Per The Guardian, she explained, "I felt my role was to represent those American actresses from the 1950s that you can't tell if they're English or not. They have these strange accents: they might be speaking Americanised English or doing a British accent. Overprepared and enunciated, constantly ready for her closeup. It felt really of the period — it's the style of performance. That appealed to me: it's not exactly kabuki, but it's not far off."

She was an evil bureaucrat in Snowpiercer

In 2013, Tilda Swinton appeared in Bong Joon-Ho's classic thriller "Snowpiercer." The film takes place on a train circling the last of humanity around the Earth after a failed effort to curb global warming, with Swinton portraying Minster Mason, a pencil pusher responsible for maintaining the train's unbalanced society.

Getting Swinton into "Snowpiercer" took a bit of creative work, as the film did not have many primary female characters in the earliest stages of development. Swinton addressed this during the movie's release and noted (via Collider) that the character was written as a man. However, once Swinton opted to take on the role, she was given considerable creative freedom to make Mason her own. Swinton explained, "when we decided to try to make something out of Minister Mason, who was director Bong's idea, it was a challenge. He put down a glove, and we dared each other. I had these fantasies of this clown, which was originally based on one photograph we found of a museum lady who was a real person from my childhood."

Of course, "Snowpiercer" would not be the last film that Tilda Swinton would work on with Bong Joon-Ho. Four years after the release of the post-apocalyptic thriller, she would go on to reunite with the director for his Netflix original film, "Okja."

She was Amy Schumer's boss in Trainwreck

While Tilda Swinton has acted in many dramas and black comedies throughout her career, she has also appeared in broader comedies. One notable example is her performance as Dianna in Judd Apatow's 2015 comedy "Trainwreck." A star vehicle for Amy Schumer, the film sees the standup play a writer for a men's magazine who works for Dianna, an abrasive British editor.

One significant component of Swinton's "Trainwreck" performance that was much talked about at the time of the film's release was her incredible visual transformation to become Dianna. Arguably unrecognizable as the character, Swinton felt that the look was essential to help her take on the role. Describing the experience (via The Mary Sue), Swinton explained, "It's just fun to dress as someone different, and this woman looks frankly like a lot of women I pass on the street every day — the women who go for that particular tandoori tan and the eye make-up and hair. But for me, that look is pretty extreme. It's just as much a burlesque as playing the character I played in 'Snowpiercer,' and both are deep disguises, which is such fun. It was fun to imagine what it would be like to walk down the street dressed like Dianna."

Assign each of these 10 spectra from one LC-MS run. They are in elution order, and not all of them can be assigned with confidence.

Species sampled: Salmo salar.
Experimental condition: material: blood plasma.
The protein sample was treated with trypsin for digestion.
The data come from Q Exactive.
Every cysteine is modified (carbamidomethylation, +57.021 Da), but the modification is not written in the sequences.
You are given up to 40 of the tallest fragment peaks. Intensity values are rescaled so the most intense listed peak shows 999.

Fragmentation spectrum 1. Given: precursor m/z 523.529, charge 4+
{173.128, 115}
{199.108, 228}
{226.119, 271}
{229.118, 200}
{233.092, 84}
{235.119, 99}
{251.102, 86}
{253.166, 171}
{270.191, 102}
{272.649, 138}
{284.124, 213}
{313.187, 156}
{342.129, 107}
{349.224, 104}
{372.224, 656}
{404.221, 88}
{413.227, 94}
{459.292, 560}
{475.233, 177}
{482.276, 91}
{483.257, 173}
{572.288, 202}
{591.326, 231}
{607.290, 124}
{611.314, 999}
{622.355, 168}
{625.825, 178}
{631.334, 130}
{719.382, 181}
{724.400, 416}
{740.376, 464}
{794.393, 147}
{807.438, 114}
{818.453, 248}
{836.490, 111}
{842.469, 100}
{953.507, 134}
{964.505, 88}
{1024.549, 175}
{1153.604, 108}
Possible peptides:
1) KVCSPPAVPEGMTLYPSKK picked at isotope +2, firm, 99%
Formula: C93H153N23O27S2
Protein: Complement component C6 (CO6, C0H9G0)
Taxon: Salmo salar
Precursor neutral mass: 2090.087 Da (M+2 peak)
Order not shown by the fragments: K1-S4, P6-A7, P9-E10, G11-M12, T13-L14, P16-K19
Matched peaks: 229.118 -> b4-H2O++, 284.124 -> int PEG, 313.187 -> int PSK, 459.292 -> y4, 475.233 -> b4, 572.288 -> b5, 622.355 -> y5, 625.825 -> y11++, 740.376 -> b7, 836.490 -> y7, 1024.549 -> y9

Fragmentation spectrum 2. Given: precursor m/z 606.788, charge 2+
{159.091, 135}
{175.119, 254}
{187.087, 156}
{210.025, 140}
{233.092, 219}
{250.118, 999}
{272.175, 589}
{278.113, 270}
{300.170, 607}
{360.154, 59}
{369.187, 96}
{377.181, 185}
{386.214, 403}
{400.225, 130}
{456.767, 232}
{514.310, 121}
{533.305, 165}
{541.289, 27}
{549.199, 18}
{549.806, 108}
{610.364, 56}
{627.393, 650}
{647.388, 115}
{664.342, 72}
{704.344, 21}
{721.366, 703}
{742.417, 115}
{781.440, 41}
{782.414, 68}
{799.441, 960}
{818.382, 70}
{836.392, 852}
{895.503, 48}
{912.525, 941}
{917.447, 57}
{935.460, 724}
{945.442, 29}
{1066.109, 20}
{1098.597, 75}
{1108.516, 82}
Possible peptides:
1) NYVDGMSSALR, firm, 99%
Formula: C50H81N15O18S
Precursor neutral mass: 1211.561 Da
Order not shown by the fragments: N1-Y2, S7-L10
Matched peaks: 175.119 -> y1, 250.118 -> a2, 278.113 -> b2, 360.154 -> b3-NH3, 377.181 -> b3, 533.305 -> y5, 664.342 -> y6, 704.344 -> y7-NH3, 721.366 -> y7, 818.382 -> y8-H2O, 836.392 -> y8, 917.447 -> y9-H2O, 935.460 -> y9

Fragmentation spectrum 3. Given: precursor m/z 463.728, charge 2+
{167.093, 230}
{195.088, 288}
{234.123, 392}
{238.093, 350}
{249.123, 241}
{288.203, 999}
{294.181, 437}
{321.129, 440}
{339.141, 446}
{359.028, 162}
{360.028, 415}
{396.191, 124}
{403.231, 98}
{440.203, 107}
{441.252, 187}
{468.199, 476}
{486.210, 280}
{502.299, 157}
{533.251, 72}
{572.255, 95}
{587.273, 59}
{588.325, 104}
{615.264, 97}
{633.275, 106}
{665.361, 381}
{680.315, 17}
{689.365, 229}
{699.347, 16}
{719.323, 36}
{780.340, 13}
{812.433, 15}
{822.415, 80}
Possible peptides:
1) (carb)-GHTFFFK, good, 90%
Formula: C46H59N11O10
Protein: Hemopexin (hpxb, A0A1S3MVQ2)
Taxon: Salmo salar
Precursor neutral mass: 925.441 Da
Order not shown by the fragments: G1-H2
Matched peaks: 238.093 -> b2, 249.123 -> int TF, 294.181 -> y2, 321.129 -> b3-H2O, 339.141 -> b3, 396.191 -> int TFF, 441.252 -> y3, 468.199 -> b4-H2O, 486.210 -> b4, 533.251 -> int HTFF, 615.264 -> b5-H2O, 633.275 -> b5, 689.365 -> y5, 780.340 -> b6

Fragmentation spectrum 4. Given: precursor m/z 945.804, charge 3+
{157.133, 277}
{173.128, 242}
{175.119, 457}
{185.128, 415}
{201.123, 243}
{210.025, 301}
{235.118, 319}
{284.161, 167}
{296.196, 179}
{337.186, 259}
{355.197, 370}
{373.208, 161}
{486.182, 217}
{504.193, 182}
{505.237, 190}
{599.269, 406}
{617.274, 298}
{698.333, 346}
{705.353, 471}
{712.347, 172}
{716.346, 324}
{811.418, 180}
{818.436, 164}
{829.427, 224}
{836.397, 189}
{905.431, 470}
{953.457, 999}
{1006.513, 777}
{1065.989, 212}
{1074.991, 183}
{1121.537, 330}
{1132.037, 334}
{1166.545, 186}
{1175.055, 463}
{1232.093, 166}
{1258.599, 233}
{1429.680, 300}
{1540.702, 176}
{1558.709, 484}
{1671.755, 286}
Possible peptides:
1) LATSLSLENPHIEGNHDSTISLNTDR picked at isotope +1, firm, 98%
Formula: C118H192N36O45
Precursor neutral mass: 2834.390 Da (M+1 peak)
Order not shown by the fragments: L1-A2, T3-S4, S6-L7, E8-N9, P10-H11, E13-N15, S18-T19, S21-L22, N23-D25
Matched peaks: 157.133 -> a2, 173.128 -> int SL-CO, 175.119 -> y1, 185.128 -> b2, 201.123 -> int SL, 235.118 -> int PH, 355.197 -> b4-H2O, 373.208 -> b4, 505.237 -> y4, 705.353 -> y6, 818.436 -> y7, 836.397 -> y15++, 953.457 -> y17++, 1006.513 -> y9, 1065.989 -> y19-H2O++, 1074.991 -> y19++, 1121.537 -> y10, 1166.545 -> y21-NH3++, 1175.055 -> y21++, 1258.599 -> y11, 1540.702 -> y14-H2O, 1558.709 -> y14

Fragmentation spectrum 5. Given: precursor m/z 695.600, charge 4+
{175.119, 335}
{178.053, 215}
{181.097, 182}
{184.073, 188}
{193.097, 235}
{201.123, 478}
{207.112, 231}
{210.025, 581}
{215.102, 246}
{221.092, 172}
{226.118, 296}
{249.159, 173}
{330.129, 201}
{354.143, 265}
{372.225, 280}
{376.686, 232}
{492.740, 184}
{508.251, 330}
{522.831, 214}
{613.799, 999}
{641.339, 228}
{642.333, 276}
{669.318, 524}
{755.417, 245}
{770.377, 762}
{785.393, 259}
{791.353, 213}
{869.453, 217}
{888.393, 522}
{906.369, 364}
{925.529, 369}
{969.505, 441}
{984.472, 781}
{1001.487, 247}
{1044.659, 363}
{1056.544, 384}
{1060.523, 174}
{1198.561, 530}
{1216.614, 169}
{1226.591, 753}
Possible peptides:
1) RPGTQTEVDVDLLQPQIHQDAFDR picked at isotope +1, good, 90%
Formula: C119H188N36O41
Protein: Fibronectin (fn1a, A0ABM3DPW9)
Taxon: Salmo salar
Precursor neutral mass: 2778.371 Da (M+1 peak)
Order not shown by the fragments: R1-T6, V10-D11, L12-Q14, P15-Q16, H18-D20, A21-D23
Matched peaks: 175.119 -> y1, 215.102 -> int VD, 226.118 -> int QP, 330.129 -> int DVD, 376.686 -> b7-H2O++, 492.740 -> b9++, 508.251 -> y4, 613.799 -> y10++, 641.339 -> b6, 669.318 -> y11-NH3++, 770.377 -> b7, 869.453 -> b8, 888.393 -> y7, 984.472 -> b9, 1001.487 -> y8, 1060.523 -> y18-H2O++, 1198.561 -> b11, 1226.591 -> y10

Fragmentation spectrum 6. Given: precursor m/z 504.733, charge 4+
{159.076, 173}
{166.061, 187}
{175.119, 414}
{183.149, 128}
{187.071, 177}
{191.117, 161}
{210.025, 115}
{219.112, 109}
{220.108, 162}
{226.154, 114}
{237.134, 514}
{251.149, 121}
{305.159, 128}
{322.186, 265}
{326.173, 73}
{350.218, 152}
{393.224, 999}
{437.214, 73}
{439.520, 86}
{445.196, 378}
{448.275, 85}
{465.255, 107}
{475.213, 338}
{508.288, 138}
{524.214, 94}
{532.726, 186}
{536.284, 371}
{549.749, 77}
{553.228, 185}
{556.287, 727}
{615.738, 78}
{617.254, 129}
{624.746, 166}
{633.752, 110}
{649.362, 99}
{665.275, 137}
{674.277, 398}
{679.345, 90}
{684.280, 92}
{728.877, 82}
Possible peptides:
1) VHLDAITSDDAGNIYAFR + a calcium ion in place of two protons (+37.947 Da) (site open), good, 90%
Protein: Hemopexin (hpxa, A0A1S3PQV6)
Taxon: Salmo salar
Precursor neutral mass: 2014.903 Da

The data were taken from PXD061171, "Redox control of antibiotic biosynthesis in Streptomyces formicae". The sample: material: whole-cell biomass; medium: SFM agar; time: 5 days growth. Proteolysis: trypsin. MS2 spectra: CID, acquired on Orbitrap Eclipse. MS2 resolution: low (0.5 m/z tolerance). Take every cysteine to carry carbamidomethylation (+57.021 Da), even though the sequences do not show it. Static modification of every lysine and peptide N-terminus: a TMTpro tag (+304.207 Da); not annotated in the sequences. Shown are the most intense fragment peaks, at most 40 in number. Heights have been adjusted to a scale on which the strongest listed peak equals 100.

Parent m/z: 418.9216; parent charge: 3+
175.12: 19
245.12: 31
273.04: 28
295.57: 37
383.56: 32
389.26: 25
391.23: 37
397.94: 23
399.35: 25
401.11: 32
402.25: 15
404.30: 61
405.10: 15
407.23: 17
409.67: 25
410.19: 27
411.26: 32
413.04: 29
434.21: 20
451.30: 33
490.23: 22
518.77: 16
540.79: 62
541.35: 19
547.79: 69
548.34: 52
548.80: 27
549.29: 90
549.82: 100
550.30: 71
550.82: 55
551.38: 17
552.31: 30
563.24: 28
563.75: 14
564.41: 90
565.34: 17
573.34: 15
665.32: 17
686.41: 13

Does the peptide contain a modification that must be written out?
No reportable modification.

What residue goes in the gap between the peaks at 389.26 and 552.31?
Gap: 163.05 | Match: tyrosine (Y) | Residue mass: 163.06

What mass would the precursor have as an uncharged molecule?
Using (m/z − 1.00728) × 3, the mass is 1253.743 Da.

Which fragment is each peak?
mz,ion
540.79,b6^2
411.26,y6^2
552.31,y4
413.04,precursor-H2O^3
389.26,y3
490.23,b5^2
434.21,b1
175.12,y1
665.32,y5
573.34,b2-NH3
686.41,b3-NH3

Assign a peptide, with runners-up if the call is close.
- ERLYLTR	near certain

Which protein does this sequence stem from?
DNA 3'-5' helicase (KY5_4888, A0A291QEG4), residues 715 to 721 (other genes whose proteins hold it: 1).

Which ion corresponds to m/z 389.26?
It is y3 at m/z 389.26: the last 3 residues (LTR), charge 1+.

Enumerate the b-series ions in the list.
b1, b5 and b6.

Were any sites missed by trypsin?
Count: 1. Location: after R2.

She stars in several Luca Guadagnino films

There are several directors Tilda Swinton has developed longstanding working relationships with throughout her career as an actress. One of the most notable of the bunch is her frequent work with Luca Guadagnino. In a partnership dating as far back as the 1999 film "The Protagonists," Swinton has continued to appear in several of Guadagnino's movies in roles of varying scope. These include performances in movies such as "A Bigger Splash" and the 2018 remake of "Suspiria."

Even when Swinton does not directly appear in one of Guadagnino's films, her presence is still felt. She is even thanked in the credits of "Call Me By Your Name." Discussing the collaborative process with Swinton in a 2018 interview with Indiewire, Guadagnino noted that she is more than just an actress; he collaborates with her in the same manner that he collaborates with the crew. The director explained, "Tilda is a filmmaker, not just an actress. She has a great knowledge of the machine of the making of a movie, and this is very profound because it's like working with my DP; it's like working with someone who is actually contributing to the movie itself, not just adding her voice as a performer only, but adding her voice as a filmmaker."

She portrays The Ancient One in the MCU

Tilda Swinton has appeared in several significant franchises throughout her career. However, the biggest of the bunch is none other than the Marvel Cinematic Universe. Starring as The Ancient One, the character first appeared as a pivotal supporting character in Scott Derrickson's 2016 film "Doctor Strange." From there, Swinton has gone on to reprise the role multiple times. This included a critical scene in Avengers: Endgame and a voiceover role in the animated Marvel series, "What If?"

Swinton's arrival in the Marvel Cinematic Universe was not without controversy. Marvel was accused of "whitewashing" a traditionally Asian character when The Ancient One was repositioned as a Celtic mystic. Marvel head honcho Kevin Feige recently opened up (via Men's Health) about the controversy and admitted that the decision to move away from The Ancient One as an Asian character was a misstep. Feige said, "We thought we were being so smart and so cutting-edge. We're not going to do the cliché of the wizened, old, wise Asian man. But it was a wake-up call to say, 'Well, wait a minute, is there any other way to figure it out? Is there any other way to both not fall into the cliché and cast an Asian actor?' And the answer to that, of course, is yes."